Saturday, June 30, 2007

A Short History of My Life

Charles Wright (2005)

Unlike Lao-Tzu, conceived of a shooting star, it is said,
And carried inside his mother's womb
For 62 years, and born, it's said once again, with white hair,
I was born on a Sunday morning,
untouched by the heavens,
Some hair, no teeth, the shadows of twilight in my heart,
And a long way from the way.
Shiloh, the Civil War battleground, was just next door,
The Tennessee River soft shift at my head and feet.
The dun-colored buffalo, the sands of the desert,
Gatekeeper and characters
were dragon years from then.
Like Dionysus, I was born for a second time.
From the flesh of Italy's left thigh, I emerged one January
Into a different world.
It made a lot of sense,
Hidden away, as I had been, for almost a life.
And I entered it open-eyed, the wind in my ears,
The slake of honey and slow wine awake on my tongue.
Three years I stood in S. Zeno's doors,
and took, more Rome than Rome,
Whatever was offered me.
The snows of the Dolomites advanced to my footfalls.
The lemons of Lago di Garda fell to my hands.

Fast-forward some forty-five years,
and a third postpartum blue.
But where, as the poet asked, will you find it in history?
Alluding to something else.
Nowhere but here, my one and my only, nowhere but here.
My ears and my sick senses seem pure with the sound of water.
I'm back, and it's lilac time,
The creeks running eastward unseen through the dank morning,
Beginning of June. No light on leaf,
No wind in the evergreens, no bow in the still-blond grasses.
The world in its dark grace.
I have tried to record it.

Friday, June 29, 2007

The Questions Poems Ask

Lawrence Raab (2000)

Watching a couple of crows
playing around in the woods, swooping
in low after each other, I wonder
if they ever slam into the trees.
There's an answer here, unlike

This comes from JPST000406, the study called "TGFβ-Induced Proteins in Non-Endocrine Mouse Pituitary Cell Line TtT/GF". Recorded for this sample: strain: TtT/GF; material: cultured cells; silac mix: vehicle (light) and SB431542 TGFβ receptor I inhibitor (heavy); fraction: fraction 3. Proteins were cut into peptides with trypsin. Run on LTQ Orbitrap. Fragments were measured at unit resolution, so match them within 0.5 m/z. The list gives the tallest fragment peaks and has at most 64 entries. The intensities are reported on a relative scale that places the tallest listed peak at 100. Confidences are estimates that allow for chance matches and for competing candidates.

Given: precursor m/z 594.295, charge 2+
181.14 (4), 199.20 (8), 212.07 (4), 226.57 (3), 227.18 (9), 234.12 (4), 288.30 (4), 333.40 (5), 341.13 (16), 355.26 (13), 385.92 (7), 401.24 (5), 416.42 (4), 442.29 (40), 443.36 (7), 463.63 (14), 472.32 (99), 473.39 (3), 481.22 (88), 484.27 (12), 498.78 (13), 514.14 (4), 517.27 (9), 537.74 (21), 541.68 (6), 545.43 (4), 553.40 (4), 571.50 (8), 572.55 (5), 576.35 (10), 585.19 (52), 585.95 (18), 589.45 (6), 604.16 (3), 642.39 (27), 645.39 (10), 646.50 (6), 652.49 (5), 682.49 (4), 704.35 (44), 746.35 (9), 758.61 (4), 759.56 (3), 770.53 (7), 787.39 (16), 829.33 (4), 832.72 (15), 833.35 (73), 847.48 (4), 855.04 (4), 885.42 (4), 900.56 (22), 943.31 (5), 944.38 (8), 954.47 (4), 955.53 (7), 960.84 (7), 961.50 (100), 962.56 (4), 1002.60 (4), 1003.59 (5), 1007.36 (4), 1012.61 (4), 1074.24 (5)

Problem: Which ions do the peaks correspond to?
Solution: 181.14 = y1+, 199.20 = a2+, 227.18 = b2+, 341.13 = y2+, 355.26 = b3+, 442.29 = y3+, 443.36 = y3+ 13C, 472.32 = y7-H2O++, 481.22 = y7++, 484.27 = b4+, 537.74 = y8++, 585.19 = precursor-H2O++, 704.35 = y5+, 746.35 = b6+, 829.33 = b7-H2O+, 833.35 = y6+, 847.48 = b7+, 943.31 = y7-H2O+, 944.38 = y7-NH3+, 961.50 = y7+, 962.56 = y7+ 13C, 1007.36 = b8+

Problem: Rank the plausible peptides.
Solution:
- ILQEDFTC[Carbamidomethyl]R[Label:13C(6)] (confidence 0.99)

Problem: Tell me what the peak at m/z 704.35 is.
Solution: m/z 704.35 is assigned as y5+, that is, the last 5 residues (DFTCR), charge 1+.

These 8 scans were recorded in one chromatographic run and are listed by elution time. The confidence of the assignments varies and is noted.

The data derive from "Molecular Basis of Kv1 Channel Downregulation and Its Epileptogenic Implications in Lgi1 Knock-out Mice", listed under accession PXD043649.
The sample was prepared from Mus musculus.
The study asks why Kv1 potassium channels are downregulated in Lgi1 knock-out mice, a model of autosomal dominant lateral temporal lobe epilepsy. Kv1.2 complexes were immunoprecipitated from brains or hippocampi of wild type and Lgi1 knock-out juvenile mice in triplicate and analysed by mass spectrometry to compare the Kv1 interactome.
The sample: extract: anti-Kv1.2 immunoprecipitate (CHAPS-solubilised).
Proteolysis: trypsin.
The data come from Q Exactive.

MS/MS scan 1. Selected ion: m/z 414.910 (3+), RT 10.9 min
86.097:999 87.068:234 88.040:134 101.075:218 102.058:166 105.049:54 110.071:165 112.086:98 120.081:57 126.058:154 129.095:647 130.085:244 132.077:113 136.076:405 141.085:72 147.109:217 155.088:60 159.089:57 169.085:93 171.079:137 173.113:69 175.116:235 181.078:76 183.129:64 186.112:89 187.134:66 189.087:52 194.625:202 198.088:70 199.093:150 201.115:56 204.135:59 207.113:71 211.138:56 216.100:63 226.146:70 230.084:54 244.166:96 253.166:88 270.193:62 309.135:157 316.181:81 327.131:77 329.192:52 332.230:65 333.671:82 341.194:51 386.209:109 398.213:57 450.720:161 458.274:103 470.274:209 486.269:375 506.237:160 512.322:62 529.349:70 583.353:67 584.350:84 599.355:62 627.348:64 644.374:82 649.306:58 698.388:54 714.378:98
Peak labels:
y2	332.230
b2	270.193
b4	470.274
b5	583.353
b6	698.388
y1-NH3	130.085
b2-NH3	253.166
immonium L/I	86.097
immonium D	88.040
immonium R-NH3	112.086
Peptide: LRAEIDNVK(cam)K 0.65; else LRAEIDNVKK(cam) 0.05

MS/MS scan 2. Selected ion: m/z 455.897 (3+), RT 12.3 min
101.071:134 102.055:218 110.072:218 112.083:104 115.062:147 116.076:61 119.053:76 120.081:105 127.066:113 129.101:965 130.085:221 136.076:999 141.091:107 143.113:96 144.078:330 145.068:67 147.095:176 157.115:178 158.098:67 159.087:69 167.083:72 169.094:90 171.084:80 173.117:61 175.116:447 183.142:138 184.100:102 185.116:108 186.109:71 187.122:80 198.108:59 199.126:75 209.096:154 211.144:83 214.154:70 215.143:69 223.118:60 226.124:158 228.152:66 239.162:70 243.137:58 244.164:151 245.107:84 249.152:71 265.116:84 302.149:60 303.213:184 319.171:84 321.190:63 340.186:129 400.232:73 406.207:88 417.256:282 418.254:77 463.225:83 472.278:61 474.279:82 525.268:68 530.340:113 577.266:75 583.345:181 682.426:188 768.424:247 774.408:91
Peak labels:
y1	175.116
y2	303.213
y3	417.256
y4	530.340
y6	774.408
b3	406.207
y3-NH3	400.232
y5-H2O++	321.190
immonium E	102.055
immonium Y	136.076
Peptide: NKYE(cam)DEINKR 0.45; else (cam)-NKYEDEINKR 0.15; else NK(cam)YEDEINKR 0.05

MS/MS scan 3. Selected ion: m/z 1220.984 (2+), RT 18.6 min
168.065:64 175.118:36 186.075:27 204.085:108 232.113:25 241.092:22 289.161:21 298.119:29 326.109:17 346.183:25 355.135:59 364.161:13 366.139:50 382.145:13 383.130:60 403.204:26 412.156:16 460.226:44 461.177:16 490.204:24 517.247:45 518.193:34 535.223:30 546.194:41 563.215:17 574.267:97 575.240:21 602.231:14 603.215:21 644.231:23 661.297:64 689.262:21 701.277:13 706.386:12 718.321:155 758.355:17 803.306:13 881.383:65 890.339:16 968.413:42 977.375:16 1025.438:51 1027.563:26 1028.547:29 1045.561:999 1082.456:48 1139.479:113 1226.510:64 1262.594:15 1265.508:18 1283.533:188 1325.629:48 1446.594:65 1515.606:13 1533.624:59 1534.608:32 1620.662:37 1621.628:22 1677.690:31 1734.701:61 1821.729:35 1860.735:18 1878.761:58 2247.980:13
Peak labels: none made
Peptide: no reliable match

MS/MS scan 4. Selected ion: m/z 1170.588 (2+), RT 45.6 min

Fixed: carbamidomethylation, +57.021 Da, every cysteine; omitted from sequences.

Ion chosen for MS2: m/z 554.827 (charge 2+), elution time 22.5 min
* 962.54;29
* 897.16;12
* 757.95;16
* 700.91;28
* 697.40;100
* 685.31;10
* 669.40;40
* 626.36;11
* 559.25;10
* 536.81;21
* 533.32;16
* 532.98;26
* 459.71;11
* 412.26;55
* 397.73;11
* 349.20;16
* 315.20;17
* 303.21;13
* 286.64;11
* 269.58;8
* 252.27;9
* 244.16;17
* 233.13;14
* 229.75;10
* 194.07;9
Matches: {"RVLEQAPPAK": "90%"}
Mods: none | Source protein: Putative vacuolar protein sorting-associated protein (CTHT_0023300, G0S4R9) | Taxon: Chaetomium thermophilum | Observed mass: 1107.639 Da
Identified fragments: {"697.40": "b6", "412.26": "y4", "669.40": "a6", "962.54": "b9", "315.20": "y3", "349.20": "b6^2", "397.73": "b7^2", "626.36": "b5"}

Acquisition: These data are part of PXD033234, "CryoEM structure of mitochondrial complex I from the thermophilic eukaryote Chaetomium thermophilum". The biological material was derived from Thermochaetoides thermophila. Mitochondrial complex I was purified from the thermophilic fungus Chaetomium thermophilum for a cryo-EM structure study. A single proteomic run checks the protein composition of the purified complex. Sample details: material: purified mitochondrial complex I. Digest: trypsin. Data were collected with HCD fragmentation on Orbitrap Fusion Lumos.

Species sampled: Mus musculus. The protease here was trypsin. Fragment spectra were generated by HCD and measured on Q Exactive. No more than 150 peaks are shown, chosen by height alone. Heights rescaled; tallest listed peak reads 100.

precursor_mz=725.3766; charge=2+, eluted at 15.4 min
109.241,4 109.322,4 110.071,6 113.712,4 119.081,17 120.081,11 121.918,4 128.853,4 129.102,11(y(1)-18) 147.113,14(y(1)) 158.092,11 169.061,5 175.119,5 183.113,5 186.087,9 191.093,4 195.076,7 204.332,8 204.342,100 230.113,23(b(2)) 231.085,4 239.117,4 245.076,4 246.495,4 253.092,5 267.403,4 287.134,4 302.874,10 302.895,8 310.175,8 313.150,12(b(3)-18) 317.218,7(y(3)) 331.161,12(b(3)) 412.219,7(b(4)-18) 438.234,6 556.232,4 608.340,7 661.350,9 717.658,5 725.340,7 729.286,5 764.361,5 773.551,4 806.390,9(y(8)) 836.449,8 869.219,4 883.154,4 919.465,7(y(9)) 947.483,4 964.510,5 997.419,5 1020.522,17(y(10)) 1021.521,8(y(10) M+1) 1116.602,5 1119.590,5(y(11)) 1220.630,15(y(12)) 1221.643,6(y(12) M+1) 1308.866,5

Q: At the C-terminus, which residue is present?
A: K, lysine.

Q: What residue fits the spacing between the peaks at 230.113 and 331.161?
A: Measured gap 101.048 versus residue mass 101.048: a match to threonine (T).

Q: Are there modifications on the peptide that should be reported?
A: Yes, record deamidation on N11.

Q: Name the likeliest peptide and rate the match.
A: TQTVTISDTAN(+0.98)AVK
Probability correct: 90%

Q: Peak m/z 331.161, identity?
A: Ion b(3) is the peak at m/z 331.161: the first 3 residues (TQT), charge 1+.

most questions in poems,
which are left up in the air.
Was it a vision or a waking dream?

You decide, says the poet.
You do some of this work,
but think carefully.
Some people want to believe

poetry is anything
they happen to feel. That way
they're never wrong. Others yearn
for the difficult:

insoluble problems, secret codes
not meant to be broken.
Nobody, they've discovered,
ever means what he says.

But rarely does a crow
hit a tree, though other, clumsier birds
bang into them all the time, and we say
these birds have not adapted well

to the forest environment.
Frequently stunned, they become
easy prey for the wily fox,
who's learned how to listen

for that snapping of branches
and collapsing of wings,
who knows where to go
and what to do when he gets there.

Thursday, June 28, 2007

A Hill of Beans

Rita Dove (1986)

One spring the circus gave
free passes and there was music,
the screens unlatched
to let in starlight. At the well,
a monkey tipped her his fine red hat
and drank from a china cup.
By mid-morning her cobblers
were cooling on the sill.
Then the tents folded and the grass

grew back with a path
torn waist-high to the railroad
where the hoboes jumped the slow curve
just outside Union Station.
She fed them while they talked,
easy in their rags. Any two points
make a line
, they'd say,
and we're gonna ride them all.

Cat hairs
came up with the dipper;
Thomas tossed on his pillow
as if at sea. When money failed
for peaches, she pulled
rhubarb at the edge of the field.
Then another man showed up
in her kitchen and she smelled
fear in his grimy overalls,
the pale eyes bright as salt.

There wasn't even pork
for the navy beans. But he ate
straight down to the blue
bottom of the pot and rested
there a moment, hardly breathing.

That night she made Thomas
board up the well.
Beyond the tracks, the city blazed
as if looks were everything.

Wednesday, June 27, 2007

The Beats

Charles Bukowski (2005)

some keep trying to connect me with
the beats
but I was vastly unpublished in the
I very much
disliked their vanity and
all that

and when I met most of them
later in my life
I still felt that most of my
feelings toward
were the

some accepted
that; others thought that I
should change my

my viewpoint remained the
same: writing is done
one person
at a time

one place
at a time

and all the gatherings
and tenderings of
proclamations toward the
had very little
to do
with anything.

any one of those
could have made it as a
shoe salesman or a
used car

and they still
instead of bitching about
the changes of the fates and
the ways


from the sad university